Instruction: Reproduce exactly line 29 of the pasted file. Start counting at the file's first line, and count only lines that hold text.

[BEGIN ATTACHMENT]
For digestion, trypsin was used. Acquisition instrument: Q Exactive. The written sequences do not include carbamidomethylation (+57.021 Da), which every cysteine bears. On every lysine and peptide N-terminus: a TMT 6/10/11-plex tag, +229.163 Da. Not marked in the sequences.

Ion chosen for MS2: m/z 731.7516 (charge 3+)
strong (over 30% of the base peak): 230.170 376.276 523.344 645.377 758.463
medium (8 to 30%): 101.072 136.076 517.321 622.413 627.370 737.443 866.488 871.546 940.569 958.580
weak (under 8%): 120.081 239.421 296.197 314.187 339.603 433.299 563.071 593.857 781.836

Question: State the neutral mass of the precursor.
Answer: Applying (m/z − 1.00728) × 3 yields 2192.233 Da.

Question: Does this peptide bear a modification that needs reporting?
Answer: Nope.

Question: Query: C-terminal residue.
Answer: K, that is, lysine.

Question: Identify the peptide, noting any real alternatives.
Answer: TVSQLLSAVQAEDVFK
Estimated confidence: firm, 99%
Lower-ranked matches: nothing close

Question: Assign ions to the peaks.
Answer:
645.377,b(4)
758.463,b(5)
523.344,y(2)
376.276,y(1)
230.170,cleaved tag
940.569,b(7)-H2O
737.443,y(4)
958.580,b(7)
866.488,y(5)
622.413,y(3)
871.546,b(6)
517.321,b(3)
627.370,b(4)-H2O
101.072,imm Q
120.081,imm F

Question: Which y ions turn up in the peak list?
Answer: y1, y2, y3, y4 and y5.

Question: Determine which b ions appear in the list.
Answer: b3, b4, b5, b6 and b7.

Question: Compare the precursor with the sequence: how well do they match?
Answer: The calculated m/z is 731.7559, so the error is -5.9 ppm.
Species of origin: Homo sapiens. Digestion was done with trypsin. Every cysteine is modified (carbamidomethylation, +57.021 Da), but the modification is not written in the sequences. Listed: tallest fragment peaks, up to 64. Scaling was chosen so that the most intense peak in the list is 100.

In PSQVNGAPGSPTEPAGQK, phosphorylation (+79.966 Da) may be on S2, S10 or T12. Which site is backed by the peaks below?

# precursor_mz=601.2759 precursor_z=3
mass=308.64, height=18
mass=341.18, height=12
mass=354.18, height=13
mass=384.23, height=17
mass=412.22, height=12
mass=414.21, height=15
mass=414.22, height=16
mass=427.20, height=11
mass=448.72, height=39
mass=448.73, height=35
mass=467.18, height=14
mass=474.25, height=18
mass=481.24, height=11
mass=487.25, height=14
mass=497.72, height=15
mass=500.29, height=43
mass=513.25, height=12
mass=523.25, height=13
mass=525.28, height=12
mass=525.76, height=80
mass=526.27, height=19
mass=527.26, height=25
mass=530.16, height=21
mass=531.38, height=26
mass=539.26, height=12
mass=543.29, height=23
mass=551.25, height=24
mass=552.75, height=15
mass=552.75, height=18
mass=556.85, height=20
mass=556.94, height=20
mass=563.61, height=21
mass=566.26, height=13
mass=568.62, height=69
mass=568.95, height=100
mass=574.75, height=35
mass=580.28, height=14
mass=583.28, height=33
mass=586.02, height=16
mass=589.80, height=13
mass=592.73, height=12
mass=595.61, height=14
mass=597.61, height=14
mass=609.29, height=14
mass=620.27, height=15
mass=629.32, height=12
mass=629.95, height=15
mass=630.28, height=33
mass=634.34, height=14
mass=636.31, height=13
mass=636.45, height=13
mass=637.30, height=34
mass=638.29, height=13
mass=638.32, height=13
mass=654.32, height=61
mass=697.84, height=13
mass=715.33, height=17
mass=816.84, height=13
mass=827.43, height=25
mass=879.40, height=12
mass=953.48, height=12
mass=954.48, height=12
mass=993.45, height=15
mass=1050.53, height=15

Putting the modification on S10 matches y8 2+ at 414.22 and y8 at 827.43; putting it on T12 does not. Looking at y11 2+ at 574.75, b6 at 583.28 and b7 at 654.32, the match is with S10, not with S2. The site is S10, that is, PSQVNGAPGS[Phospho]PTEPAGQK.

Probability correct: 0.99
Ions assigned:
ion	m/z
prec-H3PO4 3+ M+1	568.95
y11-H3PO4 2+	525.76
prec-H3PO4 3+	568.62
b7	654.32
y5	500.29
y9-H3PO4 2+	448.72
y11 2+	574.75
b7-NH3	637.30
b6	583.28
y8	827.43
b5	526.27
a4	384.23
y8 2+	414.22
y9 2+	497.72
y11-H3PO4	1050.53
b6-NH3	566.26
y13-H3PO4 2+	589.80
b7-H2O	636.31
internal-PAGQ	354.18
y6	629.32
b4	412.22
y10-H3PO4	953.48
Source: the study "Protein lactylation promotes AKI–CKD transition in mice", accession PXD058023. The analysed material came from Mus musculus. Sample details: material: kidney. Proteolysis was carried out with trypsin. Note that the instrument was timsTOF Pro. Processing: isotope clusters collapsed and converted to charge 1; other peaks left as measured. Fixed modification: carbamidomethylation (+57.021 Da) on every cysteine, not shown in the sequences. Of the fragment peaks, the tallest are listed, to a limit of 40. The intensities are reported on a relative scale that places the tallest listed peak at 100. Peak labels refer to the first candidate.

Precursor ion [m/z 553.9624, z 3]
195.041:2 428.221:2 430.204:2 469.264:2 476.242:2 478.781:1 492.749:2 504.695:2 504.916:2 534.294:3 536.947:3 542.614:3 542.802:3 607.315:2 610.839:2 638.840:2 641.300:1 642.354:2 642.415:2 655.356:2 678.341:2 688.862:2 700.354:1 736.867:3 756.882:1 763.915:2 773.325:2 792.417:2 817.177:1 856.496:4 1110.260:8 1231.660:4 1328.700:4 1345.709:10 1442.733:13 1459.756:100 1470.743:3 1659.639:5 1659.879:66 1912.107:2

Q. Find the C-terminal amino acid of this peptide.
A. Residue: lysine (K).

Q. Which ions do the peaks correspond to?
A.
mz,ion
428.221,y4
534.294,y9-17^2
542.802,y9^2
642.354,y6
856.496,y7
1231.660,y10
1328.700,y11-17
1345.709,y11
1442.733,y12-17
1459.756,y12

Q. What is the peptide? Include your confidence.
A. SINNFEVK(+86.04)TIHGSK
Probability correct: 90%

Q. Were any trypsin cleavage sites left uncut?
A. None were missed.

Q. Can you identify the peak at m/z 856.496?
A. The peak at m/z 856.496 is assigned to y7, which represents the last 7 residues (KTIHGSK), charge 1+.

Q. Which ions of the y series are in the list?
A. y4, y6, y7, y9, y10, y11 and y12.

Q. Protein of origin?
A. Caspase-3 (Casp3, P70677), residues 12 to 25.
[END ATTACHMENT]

517.321,b(3)